It would be negligent to end a gun control discussion without addressing the technological aspect of today's guns. To do so would leave a gaping hole in the argument, one which could be filled with anything from barrel shrouds to shoulder things that go up. Because the topic is so broad, and often difficult to understand, I will simply address some of the common elements that are criticized by the media.

First, high capacity magazines. From the very beginning, one should notice that I did not use the word "clip." The majority of the time, those who seek to ban high capacity magazines refer to them as something they are not, a clip. The two terms are not interchangeable outside of video games. A magazine is a device which, at its most basic level, stores and feeds ammunition into a firearm. Magazines come in a variety of sizes depending on the specific gun they're to be used with. So called high capacity magazines seem to be attacked because they allow an operator to fire for a longer period of time before reloading. What's not addressed is that with minimal training, a person can change magazines in a negligible time. Using an arbitrary but easily attainable two second reload time, the reduction from 30 round magazines to 10 round magazines, as is often called for, simply adds four seconds to the time required to fire 30 rounds. Four seconds total is not likely to be enough time for a victim to escape or for someone to attempt to defeat the attacker. The weapons and the magazines they use already exist in the millions, and to restrict them would only serve to deny law abiding citizens the chance to match criminals in terms of capacity and reload time. There is little that an unarmed and otherwise defenseless person can do to stop an attack, regardless of the reload time.

Second, a pistol grip on semi-automatic rifles. Some of the most successful rifles of all time do not feature a pistol grip. As a point of reference, in August, 1966, Charles Whitman killed 16 people and injured 32 from his perch atop a tower at the University of Texas. In his arsenal, Whitman did not have a single rifle with a pistol grip.

Finally, assault weapons themselves. In reality, there is no such thing as an assault weapon. The closest we have come to a designated assault weapon came from Nazi Germany in 1944. The weapon was the Sturmgewehr, which roughly translates to "storm (assault) rifle." Oddly enough, this weapon is never picture in the news or discussed by the politicians. Usually, the AR-15 and AK-47 satisfy the fluid definition of "assault weapon." Typically these weapons are semi-automatic (fully automatic versions have essentially been illegal since 1986) civilian versions of military weapons. They're most often used in sporting events, hunting, and by recreational shooters. Neither of these weapons were used at Columbine (which took place during the Federal Assault Weapons Ban) or Virginia Tech. At Sandy Hook, there have been conflicting reports about the type of weapons used. In any case, as horrible as some would have you believe these weapons are, they are not generally used to assault anything. The deadliest school massacre in U.S. history didn't use guns at all, the attacker used three homemade bombs to accomplish his goals. The Columbine shooters used shotguns, a pistol, and a small caliber rifle; the Virginia Tech shooter used two pistols, purchased 30 days apart; and the Sandy Hook shooter posessed two standard semi-automatic pistols (which he was too young to legally own) and an AR-15 (which he stole from his mother after murdering her). The link between all of these is not a gun, or type of gun - it is senseless violence.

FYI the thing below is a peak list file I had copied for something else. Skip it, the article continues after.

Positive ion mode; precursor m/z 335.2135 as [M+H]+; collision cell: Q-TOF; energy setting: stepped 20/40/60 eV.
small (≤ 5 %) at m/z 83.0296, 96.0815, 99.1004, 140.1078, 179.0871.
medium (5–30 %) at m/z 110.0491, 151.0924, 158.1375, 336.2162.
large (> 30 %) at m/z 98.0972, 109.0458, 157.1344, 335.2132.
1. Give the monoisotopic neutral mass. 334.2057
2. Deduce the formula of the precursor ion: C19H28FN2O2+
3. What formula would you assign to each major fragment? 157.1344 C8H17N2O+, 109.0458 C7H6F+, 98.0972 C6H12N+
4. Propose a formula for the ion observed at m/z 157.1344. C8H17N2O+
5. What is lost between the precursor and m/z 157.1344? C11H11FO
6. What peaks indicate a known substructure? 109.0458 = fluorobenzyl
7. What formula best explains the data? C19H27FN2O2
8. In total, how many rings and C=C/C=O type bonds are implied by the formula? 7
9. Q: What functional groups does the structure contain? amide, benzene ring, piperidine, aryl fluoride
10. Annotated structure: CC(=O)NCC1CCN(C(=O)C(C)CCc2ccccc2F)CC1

So, what are we to do with all this? No discussion of history or technology will bring back the people lost to gun violence this year, nor will this discussion fill the voids left in the hearts of the families. So you may be asking, why address this issue at all? Because a knee-jerk reaction to tragedy is never appropriate. Because a fundamental lack of understanding leaves the gun control debate lost in assumption, generalization, and emotion. Because "[t]hose who give up essential liberty to purchase a little temporary safety, deserve neither liberty nor safety."5 Most importantly, because strict gun control only seeks to treat a symptom of the shootings. Guns did not cause the manifestation of evil. There is something much worse, and much more deadly left under the surface. I cannot say for sure that these killings are a symptom of bullying, societal depression, or some other defect of reason or empathy. What I can say for sure is, guns did not make these people kill. In the end, the killers will find a way to kill.

Gun control may give many people a way to calm their fears. They may sleep better at night believing that bad people will no longer have easy access to the tools of their destructive trade. Unfortunately, gun control is best described as what Bruce Schneier termed "security theater," meaning that the "countermeasures provide the feeling of security instead of the reality [of security]."6 Gun control may eliminate a tool of destruction but, in the absence of guns, homemade bombs and other destructive devices will be left to fill the void. The sword, gun, bomb, etc... will always be a tool of those who wish to do harm to others. Strict gun control serves only to keep guns, or specific pieces of guns, out of the hands of those who would otherwise use them legally. These shooters all violated numerous federal firearms regulations, murder statutes, and universal moral codes; the law meant nothing to them. So I beg that we stop crucifying guns and begin searching for a way to stop the people who would so callously take a life. So much time, energy, and resources have been wasted in the mission to destroy the gun. What could we do if we refocused the time, energy, and resources into detection and prevention of the criminal act, rather than the attempted prohibition of a criminal tool.

1. Carolyn McCarthy, (last visited Dec. 17, 2012)

2. U.S. Const. amend. II

3. Strongest Reason for the People to...Keep and Bear Arms...(Quotation), Thomas Jefferson's Monticello, (last visited Dec. 17, 2012).

4. Seneca, Letters to Lucilius 56 (E. Phillips Barker, 1932)

5. Benjamin Franklin, The Papers of Benjamin Franklin 242 (Leonard W. Labaree ed., vol. 6, 1963).

6. Bruce Schneier, Beyond Fear: Thinking Sensibly About Security in an Uncertain World 38 (2003).